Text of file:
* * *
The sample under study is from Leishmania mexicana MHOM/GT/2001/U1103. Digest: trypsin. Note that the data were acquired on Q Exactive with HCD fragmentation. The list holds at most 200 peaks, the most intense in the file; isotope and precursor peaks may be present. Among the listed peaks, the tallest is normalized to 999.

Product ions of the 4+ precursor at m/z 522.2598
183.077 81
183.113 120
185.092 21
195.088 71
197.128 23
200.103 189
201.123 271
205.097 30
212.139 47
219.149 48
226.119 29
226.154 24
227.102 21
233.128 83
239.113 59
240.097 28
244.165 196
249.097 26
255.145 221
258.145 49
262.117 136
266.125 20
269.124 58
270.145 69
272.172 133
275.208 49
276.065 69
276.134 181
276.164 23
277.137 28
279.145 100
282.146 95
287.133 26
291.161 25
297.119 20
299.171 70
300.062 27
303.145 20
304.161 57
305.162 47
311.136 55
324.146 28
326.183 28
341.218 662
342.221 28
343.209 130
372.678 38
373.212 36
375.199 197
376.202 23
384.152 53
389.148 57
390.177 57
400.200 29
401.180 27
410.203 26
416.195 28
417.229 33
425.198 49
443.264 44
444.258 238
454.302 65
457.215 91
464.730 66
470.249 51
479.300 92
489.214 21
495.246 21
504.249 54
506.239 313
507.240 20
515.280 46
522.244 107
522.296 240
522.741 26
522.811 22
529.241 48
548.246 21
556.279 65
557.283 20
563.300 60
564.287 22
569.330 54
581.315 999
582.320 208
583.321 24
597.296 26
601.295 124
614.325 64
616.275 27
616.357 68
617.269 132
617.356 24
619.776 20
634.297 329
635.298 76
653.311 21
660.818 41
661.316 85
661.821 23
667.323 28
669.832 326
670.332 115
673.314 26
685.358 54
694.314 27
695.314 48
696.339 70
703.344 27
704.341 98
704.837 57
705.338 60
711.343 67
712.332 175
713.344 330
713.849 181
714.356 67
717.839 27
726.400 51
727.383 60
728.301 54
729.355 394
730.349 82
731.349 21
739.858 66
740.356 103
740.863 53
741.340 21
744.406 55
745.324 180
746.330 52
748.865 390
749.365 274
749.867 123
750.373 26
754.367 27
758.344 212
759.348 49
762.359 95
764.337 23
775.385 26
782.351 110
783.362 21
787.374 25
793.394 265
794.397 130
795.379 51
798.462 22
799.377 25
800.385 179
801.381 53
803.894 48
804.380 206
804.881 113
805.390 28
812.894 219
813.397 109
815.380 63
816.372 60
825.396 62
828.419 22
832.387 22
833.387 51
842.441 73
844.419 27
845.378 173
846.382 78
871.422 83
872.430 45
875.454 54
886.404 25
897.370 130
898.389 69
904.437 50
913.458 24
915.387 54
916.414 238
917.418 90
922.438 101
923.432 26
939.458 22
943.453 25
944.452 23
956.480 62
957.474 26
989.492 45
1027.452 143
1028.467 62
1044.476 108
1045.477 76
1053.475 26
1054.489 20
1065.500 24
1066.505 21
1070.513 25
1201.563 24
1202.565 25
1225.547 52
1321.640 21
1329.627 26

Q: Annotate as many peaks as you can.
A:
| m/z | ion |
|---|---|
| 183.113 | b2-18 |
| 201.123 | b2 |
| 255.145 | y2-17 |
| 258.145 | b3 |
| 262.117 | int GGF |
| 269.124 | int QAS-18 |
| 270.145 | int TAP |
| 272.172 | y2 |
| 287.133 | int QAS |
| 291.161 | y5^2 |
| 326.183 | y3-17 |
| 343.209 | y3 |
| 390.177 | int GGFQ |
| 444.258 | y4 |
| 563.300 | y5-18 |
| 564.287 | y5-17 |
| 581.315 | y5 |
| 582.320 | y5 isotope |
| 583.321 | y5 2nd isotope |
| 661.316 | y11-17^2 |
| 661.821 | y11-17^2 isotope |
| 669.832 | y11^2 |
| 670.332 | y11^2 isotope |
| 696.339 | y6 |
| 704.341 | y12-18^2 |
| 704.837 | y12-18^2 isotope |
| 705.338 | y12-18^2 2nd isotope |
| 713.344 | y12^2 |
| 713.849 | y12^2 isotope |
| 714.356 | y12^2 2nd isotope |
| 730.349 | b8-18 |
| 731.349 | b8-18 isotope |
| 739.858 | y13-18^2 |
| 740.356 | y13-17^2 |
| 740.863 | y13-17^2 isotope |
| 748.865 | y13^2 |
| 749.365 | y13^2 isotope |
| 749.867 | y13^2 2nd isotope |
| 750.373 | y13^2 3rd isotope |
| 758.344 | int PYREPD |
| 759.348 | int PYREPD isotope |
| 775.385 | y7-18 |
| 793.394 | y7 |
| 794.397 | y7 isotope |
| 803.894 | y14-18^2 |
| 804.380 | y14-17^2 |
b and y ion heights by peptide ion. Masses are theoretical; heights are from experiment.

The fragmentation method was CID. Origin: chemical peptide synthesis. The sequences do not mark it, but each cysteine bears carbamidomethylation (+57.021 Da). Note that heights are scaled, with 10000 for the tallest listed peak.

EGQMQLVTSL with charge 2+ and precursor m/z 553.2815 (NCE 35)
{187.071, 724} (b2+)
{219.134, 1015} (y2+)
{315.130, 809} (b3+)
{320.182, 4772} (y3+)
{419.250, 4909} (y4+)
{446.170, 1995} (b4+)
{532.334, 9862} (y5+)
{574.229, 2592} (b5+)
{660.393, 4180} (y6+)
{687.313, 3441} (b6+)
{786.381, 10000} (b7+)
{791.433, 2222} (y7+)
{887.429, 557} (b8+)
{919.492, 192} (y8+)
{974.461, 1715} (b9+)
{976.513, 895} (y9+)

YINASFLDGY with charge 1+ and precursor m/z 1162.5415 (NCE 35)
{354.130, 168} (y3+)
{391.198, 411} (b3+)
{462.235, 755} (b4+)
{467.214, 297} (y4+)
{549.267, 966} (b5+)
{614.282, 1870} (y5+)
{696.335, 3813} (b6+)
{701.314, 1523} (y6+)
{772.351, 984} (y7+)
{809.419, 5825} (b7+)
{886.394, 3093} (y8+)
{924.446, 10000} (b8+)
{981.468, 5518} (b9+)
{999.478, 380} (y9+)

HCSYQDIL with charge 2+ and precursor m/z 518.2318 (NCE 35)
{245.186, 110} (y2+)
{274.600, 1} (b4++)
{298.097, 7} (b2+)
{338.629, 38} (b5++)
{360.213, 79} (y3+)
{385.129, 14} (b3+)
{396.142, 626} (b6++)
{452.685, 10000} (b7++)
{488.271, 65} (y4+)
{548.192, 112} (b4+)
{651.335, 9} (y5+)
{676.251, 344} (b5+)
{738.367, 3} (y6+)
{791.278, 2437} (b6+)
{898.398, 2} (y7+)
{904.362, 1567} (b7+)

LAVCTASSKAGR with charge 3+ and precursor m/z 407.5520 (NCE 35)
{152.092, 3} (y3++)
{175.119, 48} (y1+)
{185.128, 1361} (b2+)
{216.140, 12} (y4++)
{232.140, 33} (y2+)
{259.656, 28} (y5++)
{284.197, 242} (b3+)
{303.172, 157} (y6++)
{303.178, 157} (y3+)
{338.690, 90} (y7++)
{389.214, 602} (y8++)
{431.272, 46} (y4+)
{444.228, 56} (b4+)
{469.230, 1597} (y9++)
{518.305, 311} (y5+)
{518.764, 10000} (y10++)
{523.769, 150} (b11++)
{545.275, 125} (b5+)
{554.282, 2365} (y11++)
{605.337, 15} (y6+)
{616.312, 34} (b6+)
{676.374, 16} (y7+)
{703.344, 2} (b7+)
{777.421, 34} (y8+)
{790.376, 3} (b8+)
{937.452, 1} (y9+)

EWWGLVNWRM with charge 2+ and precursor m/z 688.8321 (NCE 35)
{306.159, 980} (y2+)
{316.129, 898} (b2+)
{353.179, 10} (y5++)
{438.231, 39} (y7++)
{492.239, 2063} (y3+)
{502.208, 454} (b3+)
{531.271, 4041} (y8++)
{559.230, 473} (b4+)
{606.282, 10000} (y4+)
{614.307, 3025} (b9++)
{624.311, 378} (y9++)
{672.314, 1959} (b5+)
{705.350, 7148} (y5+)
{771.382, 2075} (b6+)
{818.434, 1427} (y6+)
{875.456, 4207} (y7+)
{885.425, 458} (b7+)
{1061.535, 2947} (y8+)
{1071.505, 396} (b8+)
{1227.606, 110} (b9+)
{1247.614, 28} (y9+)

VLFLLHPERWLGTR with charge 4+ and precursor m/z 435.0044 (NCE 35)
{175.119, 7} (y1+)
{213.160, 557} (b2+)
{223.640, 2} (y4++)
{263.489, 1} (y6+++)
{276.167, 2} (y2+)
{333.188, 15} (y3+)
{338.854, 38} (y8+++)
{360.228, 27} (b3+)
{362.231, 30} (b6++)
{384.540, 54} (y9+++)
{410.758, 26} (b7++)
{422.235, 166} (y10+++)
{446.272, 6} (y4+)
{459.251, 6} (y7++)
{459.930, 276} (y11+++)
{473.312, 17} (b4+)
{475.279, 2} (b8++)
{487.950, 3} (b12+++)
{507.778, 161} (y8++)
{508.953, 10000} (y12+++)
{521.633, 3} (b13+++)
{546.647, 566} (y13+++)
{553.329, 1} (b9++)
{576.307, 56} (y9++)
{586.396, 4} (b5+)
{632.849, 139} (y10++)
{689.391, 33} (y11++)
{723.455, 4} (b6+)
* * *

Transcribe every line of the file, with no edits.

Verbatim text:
The sample under study is from Leishmania mexicana MHOM/GT/2001/U1103. Digest: trypsin. Note that the data were acquired on Q Exactive with HCD fragmentation. The list holds at most 200 peaks, the most intense in the file; isotope and precursor peaks may be present. Among the listed peaks, the tallest is normalized to 999.

Product ions of the 4+ precursor at m/z 522.2598
183.077 81
183.113 120
185.092 21
195.088 71
197.128 23
200.103 189
201.123 271
205.097 30
212.139 47
219.149 48
226.119 29
226.154 24
227.102 21
233.128 83
239.113 59
240.097 28
244.165 196
249.097 26
255.145 221
258.145 49
262.117 136
266.125 20
269.124 58
270.145 69
272.172 133
275.208 49
276.065 69
276.134 181
276.164 23
277.137 28
279.145 100
282.146 95
287.133 26
291.161 25
297.119 20
299.171 70
300.062 27
303.145 20
304.161 57
305.162 47
311.136 55
324.146 28
326.183 28
341.218 662
342.221 28
343.209 130
372.678 38
373.212 36
375.199 197
376.202 23
384.152 53
389.148 57
390.177 57
400.200 29
401.180 27
410.203 26
416.195 28
417.229 33
425.198 49
443.264 44
444.258 238
454.302 65
457.215 91
464.730 66
470.249 51
479.300 92
489.214 21
495.246 21
504.249 54
506.239 313
507.240 20
515.280 46
522.244 107
522.296 240
522.741 26
522.811 22
529.241 48
548.246 21
556.279 65
557.283 20
563.300 60
564.287 22
569.330 54
581.315 999
582.320 208
583.321 24
597.296 26
601.295 124
614.325 64
616.275 27
616.357 68
617.269 132
617.356 24
619.776 20
634.297 329
635.298 76
653.311 21
660.818 41
661.316 85
661.821 23
667.323 28
669.832 326
670.332 115
673.314 26
685.358 54
694.314 27
695.314 48
696.339 70
703.344 27
704.341 98
704.837 57
705.338 60
711.343 67
712.332 175
713.344 330
713.849 181
714.356 67
717.839 27
726.400 51
727.383 60
728.301 54
729.355 394
730.349 82
731.349 21
739.858 66
740.356 103
740.863 53
741.340 21
744.406 55
745.324 180
746.330 52
748.865 390
749.365 274
749.867 123
750.373 26
754.367 27
758.344 212
759.348 49
762.359 95
764.337 23
775.385 26
782.351 110
783.362 21
787.374 25
793.394 265
794.397 130
795.379 51
798.462 22
799.377 25
800.385 179
801.381 53
803.894 48
804.380 206
804.881 113
805.390 28
812.894 219
813.397 109
815.380 63
816.372 60
825.396 62
828.419 22
832.387 22
833.387 51
842.441 73
844.419 27
845.378 173
846.382 78
871.422 83
872.430 45
875.454 54
886.404 25
897.370 130
898.389 69
904.437 50
913.458 24
915.387 54
916.414 238
917.418 90
922.438 101
923.432 26
939.458 22
943.453 25
944.452 23
956.480 62
957.474 26
989.492 45
1027.452 143
1028.467 62
1044.476 108
1045.477 76
1053.475 26
1054.489 20
1065.500 24
1066.505 21
1070.513 25
1201.563 24
1202.565 25
1225.547 52
1321.640 21
1329.627 26

Q: Annotate as many peaks as you can.
A:
| m/z | ion |
|---|---|
| 183.113 | b2-18 |
| 201.123 | b2 |
| 255.145 | y2-17 |
| 258.145 | b3 |
| 262.117 | int GGF |
| 269.124 | int QAS-18 |
| 270.145 | int TAP |
| 272.172 | y2 |
| 287.133 | int QAS |
| 291.161 | y5^2 |
| 326.183 | y3-17 |
| 343.209 | y3 |
| 390.177 | int GGFQ |
| 444.258 | y4 |
| 563.300 | y5-18 |
| 564.287 | y5-17 |
| 581.315 | y5 |
| 582.320 | y5 isotope |
| 583.321 | y5 2nd isotope |
| 661.316 | y11-17^2 |
| 661.821 | y11-17^2 isotope |
| 669.832 | y11^2 |
| 670.332 | y11^2 isotope |
| 696.339 | y6 |
| 704.341 | y12-18^2 |
| 704.837 | y12-18^2 isotope |
| 705.338 | y12-18^2 2nd isotope |
| 713.344 | y12^2 |
| 713.849 | y12^2 isotope |
| 714.356 | y12^2 2nd isotope |
| 730.349 | b8-18 |
| 731.349 | b8-18 isotope |
| 739.858 | y13-18^2 |
| 740.356 | y13-17^2 |
| 740.863 | y13-17^2 isotope |
| 748.865 | y13^2 |
| 749.365 | y13^2 isotope |
| 749.867 | y13^2 2nd isotope |
| 750.373 | y13^2 3rd isotope |
| 758.344 | int PYREPD |
| 759.348 | int PYREPD isotope |
| 775.385 | y7-18 |
| 793.394 | y7 |
| 794.397 | y7 isotope |
| 803.894 | y14-18^2 |
| 804.380 | y14-17^2 |
b and y ion heights by peptide ion. Masses are theoretical; heights are from experiment.

The fragmentation method was CID. Origin: chemical peptide synthesis. The sequences do not mark it, but each cysteine bears carbamidomethylation (+57.021 Da). Note that heights are scaled, with 10000 for the tallest listed peak.

EGQMQLVTSL with charge 2+ and precursor m/z 553.2815 (NCE 35)
{187.071, 724} (b2+)
{219.134, 1015} (y2+)
{315.130, 809} (b3+)
{320.182, 4772} (y3+)
{419.250, 4909} (y4+)
{446.170, 1995} (b4+)
{532.334, 9862} (y5+)
{574.229, 2592} (b5+)
{660.393, 4180} (y6+)
{687.313, 3441} (b6+)
{786.381, 10000} (b7+)
{791.433, 2222} (y7+)
{887.429, 557} (b8+)
{919.492, 192} (y8+)
{974.461, 1715} (b9+)
{976.513, 895} (y9+)

YINASFLDGY with charge 1+ and precursor m/z 1162.5415 (NCE 35)
{354.130, 168} (y3+)
{391.198, 411} (b3+)
{462.235, 755} (b4+)
{467.214, 297} (y4+)
{549.267, 966} (b5+)
{614.282, 1870} (y5+)
{696.335, 3813} (b6+)
{701.314, 1523} (y6+)
{772.351, 984} (y7+)
{809.419, 5825} (b7+)
{886.394, 3093} (y8+)
{924.446, 10000} (b8+)
{981.468, 5518} (b9+)
{999.478, 380} (y9+)

HCSYQDIL with charge 2+ and precursor m/z 518.2318 (NCE 35)
{245.186, 110} (y2+)
{274.600, 1} (b4++)
{298.097, 7} (b2+)
{338.629, 38} (b5++)
{360.213, 79} (y3+)
{385.129, 14} (b3+)
{396.142, 626} (b6++)
{452.685, 10000} (b7++)
{488.271, 65} (y4+)
{548.192, 112} (b4+)
{651.335, 9} (y5+)
{676.251, 344} (b5+)
{738.367, 3} (y6+)
{791.278, 2437} (b6+)
{898.398, 2} (y7+)
{904.362, 1567} (b7+)

LAVCTASSKAGR with charge 3+ and precursor m/z 407.5520 (NCE 35)
{152.092, 3} (y3++)
{175.119, 48} (y1+)
{185.128, 1361} (b2+)
{216.140, 12} (y4++)
{232.140, 33} (y2+)
{259.656, 28} (y5++)
{284.197, 242} (b3+)
{303.172, 157} (y6++)
{303.178, 157} (y3+)
{338.690, 90} (y7++)
{389.214, 602} (y8++)
{431.272, 46} (y4+)
{444.228, 56} (b4+)
{469.230, 1597} (y9++)
{518.305, 311} (y5+)
{518.764, 10000} (y10++)
{523.769, 150} (b11++)
{545.275, 125} (b5+)
{554.282, 2365} (y11++)
{605.337, 15} (y6+)
{616.312, 34} (b6+)
{676.374, 16} (y7+)
{703.344, 2} (b7+)
{777.421, 34} (y8+)
{790.376, 3} (b8+)
{937.452, 1} (y9+)

EWWGLVNWRM with charge 2+ and precursor m/z 688.8321 (NCE 35)
{306.159, 980} (y2+)
{316.129, 898} (b2+)
{353.179, 10} (y5++)
{438.231, 39} (y7++)
{492.239, 2063} (y3+)
{502.208, 454} (b3+)
{531.271, 4041} (y8++)
{559.230, 473} (b4+)
{606.282, 10000} (y4+)
{614.307, 3025} (b9++)
{624.311, 378} (y9++)
{672.314, 1959} (b5+)
{705.350, 7148} (y5+)
{771.382, 2075} (b6+)
{818.434, 1427} (y6+)
{875.456, 4207} (y7+)
{885.425, 458} (b7+)
{1061.535, 2947} (y8+)
{1071.505, 396} (b8+)
{1227.606, 110} (b9+)
{1247.614, 28} (y9+)

VLFLLHPERWLGTR with charge 4+ and precursor m/z 435.0044 (NCE 35)
{175.119, 7} (y1+)
{213.160, 557} (b2+)
{223.640, 2} (y4++)
{263.489, 1} (y6+++)
{276.167, 2} (y2+)
{333.188, 15} (y3+)
{338.854, 38} (y8+++)
{360.228, 27} (b3+)
{362.231, 30} (b6++)
{384.540, 54} (y9+++)
{410.758, 26} (b7++)
{422.235, 166} (y10+++)
{446.272, 6} (y4+)
{459.251, 6} (y7++)
{459.930, 276} (y11+++)
{473.312, 17} (b4+)
{475.279, 2} (b8++)
{487.950, 3} (b12+++)
{507.778, 161} (y8++)
{508.953, 10000} (y12+++)
{521.633, 3} (b13+++)
{546.647, 566} (y13+++)
{553.329, 1} (b9++)
{576.307, 56} (y9++)
{586.396, 4} (b5+)
{632.849, 139} (y10++)
{689.391, 33} (y11++)
{723.455, 4} (b6+)